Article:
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Beware predatory lawyers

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Sunday, Nov. 10, 2013, 9:00 p.m.

The Trib recently published a full-page ad from a Florida-based law firm targeting a local nursing home. Virtually identical ads, purchased by the same attorneys, are popping up in newspapers across the state.

It is important that readers understand that these ads have nothing to do with the quality of care in their communities' skilled-nursing facilities. The men and women who work in these centers strive every day to provide the best possible care to residents who are frail, elderly or recuperating from a recent hospitalization, and they deserve praise — not condemnation.

These ads are only about making money. Pennsylvania's lax tort laws make it easy for predatory lawyers to move here and file volumes of lawsuits against Pennsylvania health-care providers, hoping for quick cash settlements — and that's exactly what they are doing.

Although sixth in population, Pennsylvania ranked second nationally both in total medical malpractice payments and payouts per capita in 2011, with 95 percent of $320 million in payments made because of settlements, not judgments, according to the U.S. Department of Health and Human Services' National Practitioners Data Bank.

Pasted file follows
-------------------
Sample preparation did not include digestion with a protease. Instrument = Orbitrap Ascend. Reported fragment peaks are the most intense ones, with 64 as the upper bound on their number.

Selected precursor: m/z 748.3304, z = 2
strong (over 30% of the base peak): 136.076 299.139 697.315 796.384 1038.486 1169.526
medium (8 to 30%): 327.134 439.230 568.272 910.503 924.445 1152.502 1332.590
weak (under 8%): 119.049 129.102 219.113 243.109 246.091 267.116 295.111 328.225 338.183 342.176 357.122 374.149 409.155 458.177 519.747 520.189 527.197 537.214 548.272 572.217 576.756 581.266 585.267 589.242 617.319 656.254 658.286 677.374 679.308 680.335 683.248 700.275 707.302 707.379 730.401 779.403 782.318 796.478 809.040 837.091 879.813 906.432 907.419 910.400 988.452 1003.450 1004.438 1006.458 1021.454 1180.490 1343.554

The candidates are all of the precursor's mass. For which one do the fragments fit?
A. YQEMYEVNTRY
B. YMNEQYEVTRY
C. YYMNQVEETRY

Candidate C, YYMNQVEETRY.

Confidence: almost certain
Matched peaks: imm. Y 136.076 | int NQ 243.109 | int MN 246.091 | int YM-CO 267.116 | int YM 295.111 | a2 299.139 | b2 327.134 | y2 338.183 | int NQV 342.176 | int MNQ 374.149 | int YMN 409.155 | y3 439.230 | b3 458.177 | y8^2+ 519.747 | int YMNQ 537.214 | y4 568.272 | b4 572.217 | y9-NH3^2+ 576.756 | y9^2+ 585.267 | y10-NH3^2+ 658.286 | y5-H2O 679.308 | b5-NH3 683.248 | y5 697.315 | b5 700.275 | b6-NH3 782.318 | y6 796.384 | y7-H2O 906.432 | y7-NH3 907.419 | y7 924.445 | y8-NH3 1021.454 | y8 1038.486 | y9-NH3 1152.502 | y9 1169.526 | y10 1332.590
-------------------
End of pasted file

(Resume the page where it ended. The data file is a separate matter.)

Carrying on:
The Pennsylvania Health Care Association is advocating with state legislators for commonsense legal reforms that would end predatory legal tactics and lower health-care costs for all Pennsylvanians. But until these measures become law, the best way to determine whether a skilled-nursing center is the right place for a loved one is to visit it, observe the care and talk to patients, families and staff. The doors at your community's skilled-nursing centers are always open, and seeing really is believing.

Stuart H. Shapiro


The writer, a physician, is president and CEO of the Pennsylvania Health Care Association (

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